Ethics is more than dealing with the legal consequences of your actions it is about how you feel about yourself when you do something that is ethically questionable. Better yet, ask yourself, would you want someone to do the same thing to you? People may be above the law and not get caught but we should never abandon ethics.

Ethics is something that should be ingrained in us. It is about how we treat one another. My parents modeled it every day by providing guiding values, and making us accountable for our choices.   Our forefathers decreed ethics as a self-evident truth, Moses brought down the commandments, not the suggestions. It is time we get a grip and stop sliding down the slippery ethical slope laced with justifications and excuses. Choosing the ethical solution isn’t always easy, that’s why it’s called an moral dilemma.  I believe if we all tap into our guiding compass we will pick the right path and one we can be proud of. Perhaps that will start a chain of events that will bring us back on course.  

Jodi Cross is a marketing consultant, speaker and freelance writer and may be reached at or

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Milestones, Memories & The Meaning of Life

By: Jodi Cross

This was poised to be a cheery article about my impending birthday celebration. I was intending to write about how friends and family came from far and near to celebrate my milestone with me at a destination birthday bash in Miami. In preparation for my big day, I constructed a party plan, bought a new car, dieted for months and shopped for the perfect dress. I contracted with a hotel for an extravaganza and hired a Disc Jockey.

Everything for my perfect birthday celebration was all set. That was until a last minute trip to NY catapulted me into a family emergency, my aging parent’s ongoing health issues and the death of our neighbor. All at once my milestone turned into a flood of memories punctuated by questions about the meaning of life.

My eldest brother had been in ICU for five days when we realized that our neighbor had been admitted to the room next door. Kevin would make a full recovery but the story would be dramatically different for Mrs. F. The night before she passed, I went into her room, looked at her peaceful face and all the machines attached to her body and with my hands clenched tightly, I silently prayed over her failing body. I don’t recall a time when I have ever been so close to death. The next day, Mr. F and Matt visited my brother to see how he was doing. This selfless act of kindness simply blew me away.  As it turned out their next act would be to instruct the doctors to terminate the life support that kept his wife and his mother alive. The vivid image and the whirling sounds quickly bring things into perspective.  Ironically, a person’s last breath is something that unites all of mankind no matter what your age, social status or accomplishments may be.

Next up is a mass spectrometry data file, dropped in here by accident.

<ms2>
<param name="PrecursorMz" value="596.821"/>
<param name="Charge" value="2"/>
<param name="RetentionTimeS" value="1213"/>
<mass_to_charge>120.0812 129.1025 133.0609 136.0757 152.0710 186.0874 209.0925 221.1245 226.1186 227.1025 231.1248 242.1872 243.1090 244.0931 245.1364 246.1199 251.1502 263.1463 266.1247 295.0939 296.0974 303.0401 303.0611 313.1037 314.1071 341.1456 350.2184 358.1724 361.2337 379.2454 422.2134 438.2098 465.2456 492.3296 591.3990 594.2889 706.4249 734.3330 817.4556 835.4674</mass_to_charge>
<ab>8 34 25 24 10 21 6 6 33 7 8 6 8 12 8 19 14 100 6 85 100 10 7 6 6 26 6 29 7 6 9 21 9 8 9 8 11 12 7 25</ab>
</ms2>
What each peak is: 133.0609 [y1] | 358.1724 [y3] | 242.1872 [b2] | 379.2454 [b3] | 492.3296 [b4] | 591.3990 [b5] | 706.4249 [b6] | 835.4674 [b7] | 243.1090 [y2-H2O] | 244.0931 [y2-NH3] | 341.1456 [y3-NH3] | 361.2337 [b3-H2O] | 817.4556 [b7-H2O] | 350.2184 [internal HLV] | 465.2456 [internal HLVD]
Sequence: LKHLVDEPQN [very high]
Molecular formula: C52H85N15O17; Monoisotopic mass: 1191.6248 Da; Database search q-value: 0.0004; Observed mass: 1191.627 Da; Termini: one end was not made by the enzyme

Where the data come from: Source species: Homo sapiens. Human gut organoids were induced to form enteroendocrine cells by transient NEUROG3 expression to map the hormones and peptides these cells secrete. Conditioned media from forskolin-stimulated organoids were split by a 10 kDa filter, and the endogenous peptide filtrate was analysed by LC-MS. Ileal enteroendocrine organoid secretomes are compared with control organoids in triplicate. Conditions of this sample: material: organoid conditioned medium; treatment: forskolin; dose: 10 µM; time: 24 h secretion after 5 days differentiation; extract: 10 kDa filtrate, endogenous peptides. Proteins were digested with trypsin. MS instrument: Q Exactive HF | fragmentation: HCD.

Although this milestone was not a joyous one it too punctuates life and marks a time before and after. In fact, that is exactly the purpose of a milestone, to mark a path or a way along a road. To assure travelers that the proper path is being followed. Aren’t we all just travelers after all?

Suddenly, my parent’s health problems became manageable and I was happy to have them here with me to celebrate another birthday. The ache in my joints didn’t seem to bother me as much and all the worries about my next career reinvention faded into the background.

The next day, I reminisced with my family about good times, poured over photo albums of memories, and counted my blessings for the dear friendships and rich relationships I have in my life. I visited my neighbor and brought flowers and food. Gave hugs and cried along with them.  It seems like just yesterday I was a little girl fishing with my dad I couldn’t wait to get my license to drive or head off to college and get my start out in the real world. In the blink of an eye you are in the second half and you don’t even know how it happened. In fact, my friends and I often comment on how we still feel like we are eighteen on the inside, then you look in the mirror and each line tells a different story.